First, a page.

- The Washington Times - Monday, January 28, 2002

MARDELA SPRINGS, Md. More than 500 family members, friends and members of the military gathered in the tiny town of Mardela Springs yesterday to pay their respects to Marine Staff Sgt. Walter "Trae" Cohee III.
Sgt. Cohee, who grew up in this community of 360 on the Eastern Shore, was buried with full military honors after a funeral service at the Mardela Springs Fire Company.
Sgt. Cohee's mother, Jeanne Cohee, walked along the line of visitors to greet them, offering them as much support as they gave her. Some mourners were crying, but others were more upbeat as they remembered the young man voted "class clown" and known to be quick with pranks.
Fellow Marines talked about Sgt. Cohee before services began, remembering him as a dedicated Marine.
"We as Marines talk about honor, courage and commitment," said Staff Sgt. Dwayne Carpenter, who served in a helicopter squadron with Sgt. Cohee. "For Trae, you can go deeper. There was absolutely nothing bad you can say about him. He was a straight, hard-core Marine."
Seven days had passed since Sgt. Cohee's family received word that the 26-year-old was killed alongside another Marine in Afghanistan. Their helicopter crashed in mountainous terrain while on a resupply mission outside Kabul. Military officials said the cause of the crash appeared to be mechanical failure.
A large American flag hung on a wall above Sgt. Cohee's gray metal casket. All around were photographs of Sgt. Cohee taken throughout his life. A framed collection of his insignia and metals stood nearby.
A Marine flag hung inside the fire station, and a poster bearing Sgt. Cohee's photograph bore the words "In loving memory of Staff Sgt. Walter Trae Cohee III." It included the Marine motto, Semper Fi.
Sgt. Cohee was dressed in his Marine dress blues, and his white hat rested on his chest. A Marine honor guard stood by his side.
Outside the fire station, another oversized American flag hung from the booms of two local firetrucks. Sgt. Cohee volunteered at the Mardela Springs Fire Company the summer after his high school graduation, before he joined the Marines and began traveling the world.
After boot camp, Sgt. Cohee became bored working as a driver in a motor transport unit. He switched to helicopter avionics and quickly moved up the ranks, becoming a staff sergeant and crew chief.
He was stationed at Camp Lejeune, N.C.; Pensacola, Fla.; San Diego; and Okinawa, Japan.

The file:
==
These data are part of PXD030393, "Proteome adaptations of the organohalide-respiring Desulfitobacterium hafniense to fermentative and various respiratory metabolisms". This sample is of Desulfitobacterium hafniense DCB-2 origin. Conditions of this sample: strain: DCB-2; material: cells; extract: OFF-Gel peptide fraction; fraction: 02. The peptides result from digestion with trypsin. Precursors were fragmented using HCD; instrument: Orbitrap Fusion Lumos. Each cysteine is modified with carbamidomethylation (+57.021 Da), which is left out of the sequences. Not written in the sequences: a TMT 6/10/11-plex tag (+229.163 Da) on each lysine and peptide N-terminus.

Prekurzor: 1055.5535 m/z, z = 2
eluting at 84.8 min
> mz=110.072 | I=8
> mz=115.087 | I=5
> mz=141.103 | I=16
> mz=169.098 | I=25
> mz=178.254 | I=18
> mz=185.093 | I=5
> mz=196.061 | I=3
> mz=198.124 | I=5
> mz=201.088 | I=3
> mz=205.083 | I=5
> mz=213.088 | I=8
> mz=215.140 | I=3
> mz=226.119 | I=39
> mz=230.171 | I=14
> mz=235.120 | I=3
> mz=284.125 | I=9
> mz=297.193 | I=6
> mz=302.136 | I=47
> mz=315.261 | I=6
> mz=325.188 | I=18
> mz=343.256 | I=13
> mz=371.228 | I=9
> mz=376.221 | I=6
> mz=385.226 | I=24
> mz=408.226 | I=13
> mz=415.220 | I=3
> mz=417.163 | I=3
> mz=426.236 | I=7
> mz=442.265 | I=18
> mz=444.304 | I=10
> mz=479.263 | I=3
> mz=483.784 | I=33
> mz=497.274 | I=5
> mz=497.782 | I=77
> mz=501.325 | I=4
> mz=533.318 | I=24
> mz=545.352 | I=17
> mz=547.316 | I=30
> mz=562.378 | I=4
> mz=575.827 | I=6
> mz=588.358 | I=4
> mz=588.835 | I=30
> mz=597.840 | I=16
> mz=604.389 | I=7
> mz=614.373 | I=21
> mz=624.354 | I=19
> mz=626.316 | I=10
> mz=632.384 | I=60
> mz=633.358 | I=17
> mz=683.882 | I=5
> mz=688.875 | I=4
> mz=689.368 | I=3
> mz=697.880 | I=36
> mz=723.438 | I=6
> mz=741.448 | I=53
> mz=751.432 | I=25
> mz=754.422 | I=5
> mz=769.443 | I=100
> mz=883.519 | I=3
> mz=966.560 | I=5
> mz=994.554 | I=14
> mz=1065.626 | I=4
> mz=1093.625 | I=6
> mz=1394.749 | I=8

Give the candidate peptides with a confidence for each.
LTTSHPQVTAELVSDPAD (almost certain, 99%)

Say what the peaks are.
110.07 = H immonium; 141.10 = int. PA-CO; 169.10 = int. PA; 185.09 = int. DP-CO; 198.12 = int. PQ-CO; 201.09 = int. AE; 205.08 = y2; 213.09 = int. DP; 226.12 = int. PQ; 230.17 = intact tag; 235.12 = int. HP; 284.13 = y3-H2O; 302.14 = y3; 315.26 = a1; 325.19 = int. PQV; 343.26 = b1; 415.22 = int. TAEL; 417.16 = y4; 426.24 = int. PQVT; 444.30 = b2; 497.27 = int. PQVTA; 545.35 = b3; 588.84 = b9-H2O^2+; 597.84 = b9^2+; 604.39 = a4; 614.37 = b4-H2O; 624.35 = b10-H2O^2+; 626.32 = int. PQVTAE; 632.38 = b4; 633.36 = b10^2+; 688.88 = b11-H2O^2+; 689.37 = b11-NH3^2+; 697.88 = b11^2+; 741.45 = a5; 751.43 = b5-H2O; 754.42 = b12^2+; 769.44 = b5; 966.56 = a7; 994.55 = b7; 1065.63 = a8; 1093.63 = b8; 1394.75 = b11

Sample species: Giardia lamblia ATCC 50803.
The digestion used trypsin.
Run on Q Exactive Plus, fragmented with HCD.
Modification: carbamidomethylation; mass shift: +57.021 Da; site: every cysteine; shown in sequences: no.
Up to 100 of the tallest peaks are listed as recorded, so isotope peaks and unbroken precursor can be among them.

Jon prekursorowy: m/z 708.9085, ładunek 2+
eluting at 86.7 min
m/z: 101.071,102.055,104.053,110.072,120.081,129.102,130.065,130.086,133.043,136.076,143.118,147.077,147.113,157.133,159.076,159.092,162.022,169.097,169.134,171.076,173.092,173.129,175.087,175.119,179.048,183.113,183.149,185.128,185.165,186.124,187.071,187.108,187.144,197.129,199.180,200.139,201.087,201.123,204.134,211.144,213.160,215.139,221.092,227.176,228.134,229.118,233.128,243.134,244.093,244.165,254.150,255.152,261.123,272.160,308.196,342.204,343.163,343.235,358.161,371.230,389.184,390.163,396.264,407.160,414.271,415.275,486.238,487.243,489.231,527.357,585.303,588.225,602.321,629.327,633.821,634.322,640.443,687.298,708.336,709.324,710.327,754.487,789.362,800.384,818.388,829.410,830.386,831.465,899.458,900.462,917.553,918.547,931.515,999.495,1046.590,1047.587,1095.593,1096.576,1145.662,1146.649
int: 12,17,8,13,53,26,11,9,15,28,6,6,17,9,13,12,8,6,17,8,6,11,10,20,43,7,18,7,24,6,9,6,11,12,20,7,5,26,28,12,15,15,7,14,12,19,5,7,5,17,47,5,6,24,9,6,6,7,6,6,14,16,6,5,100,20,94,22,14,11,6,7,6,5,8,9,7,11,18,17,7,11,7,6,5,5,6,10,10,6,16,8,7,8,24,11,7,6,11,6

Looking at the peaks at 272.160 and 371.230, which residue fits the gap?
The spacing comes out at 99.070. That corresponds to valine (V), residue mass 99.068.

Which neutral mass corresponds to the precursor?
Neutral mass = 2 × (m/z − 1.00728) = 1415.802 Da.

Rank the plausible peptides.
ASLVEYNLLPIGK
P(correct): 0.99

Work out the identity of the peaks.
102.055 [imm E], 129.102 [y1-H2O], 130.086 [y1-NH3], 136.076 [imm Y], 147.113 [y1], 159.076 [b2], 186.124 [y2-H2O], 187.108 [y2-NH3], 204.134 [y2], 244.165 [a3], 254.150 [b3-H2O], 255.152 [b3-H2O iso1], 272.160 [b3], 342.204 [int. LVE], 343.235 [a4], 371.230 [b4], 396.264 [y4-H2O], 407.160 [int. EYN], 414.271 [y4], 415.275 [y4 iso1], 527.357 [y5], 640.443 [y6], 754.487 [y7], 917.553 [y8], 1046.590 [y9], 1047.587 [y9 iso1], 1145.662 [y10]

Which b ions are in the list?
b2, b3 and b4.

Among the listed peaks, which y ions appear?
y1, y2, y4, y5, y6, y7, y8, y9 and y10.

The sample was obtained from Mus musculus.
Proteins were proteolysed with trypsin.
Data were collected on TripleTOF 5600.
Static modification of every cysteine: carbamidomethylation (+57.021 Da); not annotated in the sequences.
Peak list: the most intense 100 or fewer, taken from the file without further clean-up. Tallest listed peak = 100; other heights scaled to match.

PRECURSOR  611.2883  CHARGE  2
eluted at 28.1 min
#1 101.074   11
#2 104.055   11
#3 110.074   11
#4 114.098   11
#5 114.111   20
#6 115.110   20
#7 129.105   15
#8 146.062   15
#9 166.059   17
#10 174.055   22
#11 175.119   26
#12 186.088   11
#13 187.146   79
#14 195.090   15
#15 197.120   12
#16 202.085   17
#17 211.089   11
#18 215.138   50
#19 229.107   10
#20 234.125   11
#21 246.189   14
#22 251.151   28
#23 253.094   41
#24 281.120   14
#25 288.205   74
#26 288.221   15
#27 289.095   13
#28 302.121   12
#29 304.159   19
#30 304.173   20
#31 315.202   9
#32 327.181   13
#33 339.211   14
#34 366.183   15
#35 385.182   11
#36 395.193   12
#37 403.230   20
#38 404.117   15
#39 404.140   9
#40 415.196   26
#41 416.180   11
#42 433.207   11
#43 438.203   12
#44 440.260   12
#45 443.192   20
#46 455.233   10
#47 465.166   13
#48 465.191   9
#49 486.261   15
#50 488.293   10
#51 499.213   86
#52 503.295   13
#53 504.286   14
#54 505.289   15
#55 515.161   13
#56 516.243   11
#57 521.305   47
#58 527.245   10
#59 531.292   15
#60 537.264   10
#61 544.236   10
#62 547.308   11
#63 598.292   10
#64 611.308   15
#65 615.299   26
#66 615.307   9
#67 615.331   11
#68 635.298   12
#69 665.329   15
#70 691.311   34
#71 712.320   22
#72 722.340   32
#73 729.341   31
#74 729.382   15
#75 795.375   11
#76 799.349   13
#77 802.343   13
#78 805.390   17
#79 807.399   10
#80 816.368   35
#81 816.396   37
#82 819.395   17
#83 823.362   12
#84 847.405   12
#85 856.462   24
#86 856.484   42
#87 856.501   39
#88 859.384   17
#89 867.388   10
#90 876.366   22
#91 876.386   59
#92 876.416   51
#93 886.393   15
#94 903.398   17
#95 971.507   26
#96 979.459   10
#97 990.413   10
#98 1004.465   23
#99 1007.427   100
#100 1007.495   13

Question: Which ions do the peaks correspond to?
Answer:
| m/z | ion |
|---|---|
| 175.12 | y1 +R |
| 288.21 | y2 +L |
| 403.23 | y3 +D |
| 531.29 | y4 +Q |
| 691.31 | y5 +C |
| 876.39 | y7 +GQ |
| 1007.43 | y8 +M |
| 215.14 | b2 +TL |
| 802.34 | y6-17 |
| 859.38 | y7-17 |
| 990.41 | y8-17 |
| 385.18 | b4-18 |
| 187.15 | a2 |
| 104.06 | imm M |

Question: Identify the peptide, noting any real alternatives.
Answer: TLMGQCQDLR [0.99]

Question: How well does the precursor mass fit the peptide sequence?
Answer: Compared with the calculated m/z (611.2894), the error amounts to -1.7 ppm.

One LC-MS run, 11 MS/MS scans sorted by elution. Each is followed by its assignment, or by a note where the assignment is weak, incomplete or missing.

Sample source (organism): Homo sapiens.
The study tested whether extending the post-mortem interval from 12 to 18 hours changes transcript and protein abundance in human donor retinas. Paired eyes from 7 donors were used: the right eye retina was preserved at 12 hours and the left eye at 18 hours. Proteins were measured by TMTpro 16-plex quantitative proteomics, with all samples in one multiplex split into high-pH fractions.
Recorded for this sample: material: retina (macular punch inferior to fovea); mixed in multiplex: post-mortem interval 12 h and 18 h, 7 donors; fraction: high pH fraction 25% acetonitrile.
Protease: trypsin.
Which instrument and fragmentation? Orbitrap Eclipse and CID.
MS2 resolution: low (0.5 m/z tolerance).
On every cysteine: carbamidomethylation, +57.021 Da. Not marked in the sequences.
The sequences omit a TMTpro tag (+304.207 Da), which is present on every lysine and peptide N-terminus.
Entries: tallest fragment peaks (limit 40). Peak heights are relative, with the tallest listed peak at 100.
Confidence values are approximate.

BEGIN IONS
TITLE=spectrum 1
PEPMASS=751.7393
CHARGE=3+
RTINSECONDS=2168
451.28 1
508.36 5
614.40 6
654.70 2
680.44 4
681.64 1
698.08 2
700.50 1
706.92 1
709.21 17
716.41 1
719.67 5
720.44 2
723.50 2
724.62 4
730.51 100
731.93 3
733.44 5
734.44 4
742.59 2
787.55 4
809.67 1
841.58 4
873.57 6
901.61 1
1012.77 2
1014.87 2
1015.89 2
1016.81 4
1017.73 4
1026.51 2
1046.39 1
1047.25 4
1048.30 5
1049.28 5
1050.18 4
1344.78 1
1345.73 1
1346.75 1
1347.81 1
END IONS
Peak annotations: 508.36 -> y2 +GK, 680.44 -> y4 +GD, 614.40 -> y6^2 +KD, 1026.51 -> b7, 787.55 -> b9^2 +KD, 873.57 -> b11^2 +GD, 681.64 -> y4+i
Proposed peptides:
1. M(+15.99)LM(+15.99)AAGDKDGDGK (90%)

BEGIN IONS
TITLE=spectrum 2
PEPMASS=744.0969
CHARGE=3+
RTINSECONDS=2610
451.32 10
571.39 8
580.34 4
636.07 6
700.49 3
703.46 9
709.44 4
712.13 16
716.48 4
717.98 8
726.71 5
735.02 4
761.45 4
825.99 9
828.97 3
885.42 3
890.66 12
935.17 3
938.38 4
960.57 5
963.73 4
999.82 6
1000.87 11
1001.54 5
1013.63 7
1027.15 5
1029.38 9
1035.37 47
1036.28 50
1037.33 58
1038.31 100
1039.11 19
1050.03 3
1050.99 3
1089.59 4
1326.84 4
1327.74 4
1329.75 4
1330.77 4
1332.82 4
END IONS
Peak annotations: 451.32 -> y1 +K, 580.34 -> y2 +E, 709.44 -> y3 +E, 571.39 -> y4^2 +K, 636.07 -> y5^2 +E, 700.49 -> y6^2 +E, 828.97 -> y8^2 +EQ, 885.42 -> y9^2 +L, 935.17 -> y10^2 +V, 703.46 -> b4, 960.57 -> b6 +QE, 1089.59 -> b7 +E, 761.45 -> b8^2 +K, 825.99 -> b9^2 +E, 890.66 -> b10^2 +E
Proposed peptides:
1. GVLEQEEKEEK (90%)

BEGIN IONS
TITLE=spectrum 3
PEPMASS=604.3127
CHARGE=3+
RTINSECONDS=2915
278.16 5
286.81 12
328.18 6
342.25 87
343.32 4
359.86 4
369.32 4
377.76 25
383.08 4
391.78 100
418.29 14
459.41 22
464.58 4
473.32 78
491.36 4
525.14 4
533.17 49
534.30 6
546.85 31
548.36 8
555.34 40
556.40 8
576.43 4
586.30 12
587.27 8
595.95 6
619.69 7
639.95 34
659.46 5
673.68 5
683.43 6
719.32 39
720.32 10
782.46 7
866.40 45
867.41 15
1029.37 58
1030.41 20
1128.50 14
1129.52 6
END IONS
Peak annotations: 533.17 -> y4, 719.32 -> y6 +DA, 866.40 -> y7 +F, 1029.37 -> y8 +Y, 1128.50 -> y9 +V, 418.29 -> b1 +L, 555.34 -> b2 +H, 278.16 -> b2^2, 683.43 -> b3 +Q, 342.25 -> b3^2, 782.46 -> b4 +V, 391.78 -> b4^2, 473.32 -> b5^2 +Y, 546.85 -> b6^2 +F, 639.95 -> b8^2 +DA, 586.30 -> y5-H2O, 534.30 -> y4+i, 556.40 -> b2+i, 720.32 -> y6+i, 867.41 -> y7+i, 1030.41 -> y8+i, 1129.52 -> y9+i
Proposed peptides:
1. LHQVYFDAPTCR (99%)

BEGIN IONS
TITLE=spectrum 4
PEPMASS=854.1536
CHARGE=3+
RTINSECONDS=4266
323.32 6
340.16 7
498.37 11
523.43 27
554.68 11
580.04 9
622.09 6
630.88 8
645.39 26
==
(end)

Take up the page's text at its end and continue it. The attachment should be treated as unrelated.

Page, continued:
A photo of Sgt. Cohee and his father was one of many on display. It was taken aboard the USS Boxer in September, after the Marines invited parents along for a cruise. The two were together on the ship on September 11.
Before his casket was closed, his younger brother, Kris, snapped a sharp salute and cried in his mother's arms.
The framed collection of Sgt. Cohee's insignia and metals was placed with him in the casket, as was a photograph showing him smiling sheepishly while being kissed by his father during the cruise aboard the USS Boxer.
Before the funeral, Staff Sgts. Carpenter and Brad Brown joked about the photo.
"Those are teasing points in the Marine Corps, and Trae didn't like very many teasing points," Sgt. Carpenter said. "He liked to get them against the other guys."
"I'm so happy that his dad was able to come out there and see what Trae actually did," Sgt. Brown said. "His dad, the glow was just coming off of him."
Vanessa Gerritsen, whom Sgt. Cohee planned to marry after returning from overseas, recalled when he told her he was going to Afghanistan.
"I volunteered myself to go to Afghanistan. Are you mad?" she quoted him as saying.
"I have never been more proud of anyone in my life," she replied.
"He loved going to work," Miss Gerritsen said. "He loved flying more than anything. He told me, 'This is my life, deal with it.' "
The Rev. Mary Ann Farnell read from the Book of Romans and the Book of Psalms, telling mourners that Sgt. Cohee's spirit would live on.
"It has been people like Trae who have preserved our nation's freedom and its peace," she said.
Maryland Lt. Gov. Kathleen Kennedy Townsend presented the state flag to Sgt. Cohee's family.
She said, "Sergeant Cohee died so that the terrible events of September 11 will never be repeated. … All that was good in this brave soldier makes his loss so much more unbearable."
After the service, 50 white doves were released under clear skies.
At the burial service in nearby East New Market, two CH-53E Super Stallion helicopters the same model that Sgt. Cohee's crew operated appeared over the tree line in the east and flew overhead.
A rifle squad fired three volleys, the honor guard folded the flag from Sgt. Cohee's casket, and a Marine sergeant knelt as he presented it to his mother.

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